Deluge is not Chatti’s first publication that presents alternative models for expressing biracial experience: her chapbook Ebb challenges the normative assumption that, as Chatti herself puts it in an Adroit Journal interview with Chaya Bhuvaneswar, “being nonwhite is the only interesting or valuable thing” about her; at the same time, she observes, “If I, an Arab, have written a poem, is that not an Arab poem?; and Arabs also get sick, and write about it.” Ebb may be her most obvious manifestation of these sentiments. In this chapbook, the most obvious references to Chatti’s biracial heritage are setting shifts from Tunisia, in “Fasting in Tunis” and “Ramadan Lament,” to America, in “Walking through Provincetown in January, I Fall in Love Again.” More often, though, the setting is nondescript; what we know best is simply that the poems take place by the ocean. In some ways, this chapbook seems like Deluge’s echo in that here, too, Chatti’s biracial heritage serves as backdrop without need for explanation, allowing other themes to take the foreground: unrequited love, desire, and healing.
In contrast to Ebb, Tunsiya/Amrikiya confronts biracial identity from the title onward. The title is the translation of “Tunisian American” in Arabic. The choice of slash is nuanced. At the same time as it creates a textual barrier between the two identities, implying a split, it also denotes a compatible interchangeability between the two. Fittingly, this is a collection that both presents biracial identity as halves and wholes. Written in the wake of the 2016 elections, it is an exploration of the stark realities of growing up biracial both in America and in Tunisia. When she considers the subject of growing up biracial in America in the poem “Motherland,” she thinks of her mother who was compelled to “name me Leila because it was a song / white men played on air guitars, which meant, // she’d hoped, they couldn’t hate me.” Similarly, when she considers the subject of growing up biracial in the poem “Farq,” she writes that “it was as if / I’d aligned, stunned, into another world.” Yet, poems like “Muslim Christmas” offer an alternate model of what biracial experience may look like. The title of “Muslim Christmas,” much like the title of the collection, offers a sense of duality, an equal weight. Although, as a devout Muslim, Chatti is careful to denote Jesus as “our non-savior” and “human,” and the Christmas tree as a “false icon,” “the altar / of the unbelieving,” “Muslim Christmas” is also a tender celebration of American Christian heritage. Decorating the Christmas tree, the young Chatti siblings “cradled” their mother’s ornaments “in our palms like baby Jesus might have / been held.” It is with sweetness, open possibility, awe even, that she “marveled at how / merciful this man-God could be” and who, even to nonbelievers, gifted “chocolate, snow boots, everything we liked.” What is revolutionary about a poem like “Muslim Christmas” is that it practices perspective-taking and empathy; it allows identities often portrayed as disparate to exist not just in neutrality or tolerance, but celebration.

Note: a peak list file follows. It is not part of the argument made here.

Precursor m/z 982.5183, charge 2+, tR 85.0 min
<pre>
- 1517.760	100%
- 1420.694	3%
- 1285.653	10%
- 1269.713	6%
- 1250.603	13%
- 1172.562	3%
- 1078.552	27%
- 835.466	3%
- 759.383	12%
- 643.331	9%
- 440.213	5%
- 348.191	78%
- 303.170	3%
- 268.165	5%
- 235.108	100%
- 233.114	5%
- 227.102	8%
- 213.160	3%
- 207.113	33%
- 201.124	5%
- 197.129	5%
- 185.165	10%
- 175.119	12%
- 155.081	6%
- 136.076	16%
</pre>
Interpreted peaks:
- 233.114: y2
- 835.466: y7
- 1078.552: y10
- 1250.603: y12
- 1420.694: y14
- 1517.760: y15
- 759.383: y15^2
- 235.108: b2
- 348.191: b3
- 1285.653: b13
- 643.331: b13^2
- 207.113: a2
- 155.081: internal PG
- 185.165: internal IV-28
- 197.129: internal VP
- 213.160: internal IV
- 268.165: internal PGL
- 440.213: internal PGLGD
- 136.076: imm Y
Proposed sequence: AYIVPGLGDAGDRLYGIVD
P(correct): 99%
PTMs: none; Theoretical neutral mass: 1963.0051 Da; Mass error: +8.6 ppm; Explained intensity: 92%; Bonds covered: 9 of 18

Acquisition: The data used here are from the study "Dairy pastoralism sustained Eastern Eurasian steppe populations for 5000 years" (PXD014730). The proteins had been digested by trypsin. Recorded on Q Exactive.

As I write, I find myself rereading Chatti’s Adroit Journal interview again and again. She pushes back against my call to push identity to the wayside. “At some point I internalized the idea that ‘serious writing’ was writing where identity was in the background,” she clarifies, “because I had been raised with a canon composed of writers whose whiteness/Westerness/Christianity was so centered that it wasn’t even considered an identity, it was considered human experience.” This internalization was once lodged in my psyche as well—is it still? All I know is that this is an imperfect, incomplete study, that there are so many more ways that biracial people experience their lives than is currently represented in the publishing industry. Is bearing witness to racism, internalized and otherwise, worthwhile? Absolutely. Do all of us experience our multiple racial identities as our most interesting attribute? Not so much. Writers and editors owe it to themselves and their readers to publish beyond tropes, to live up to that diversity.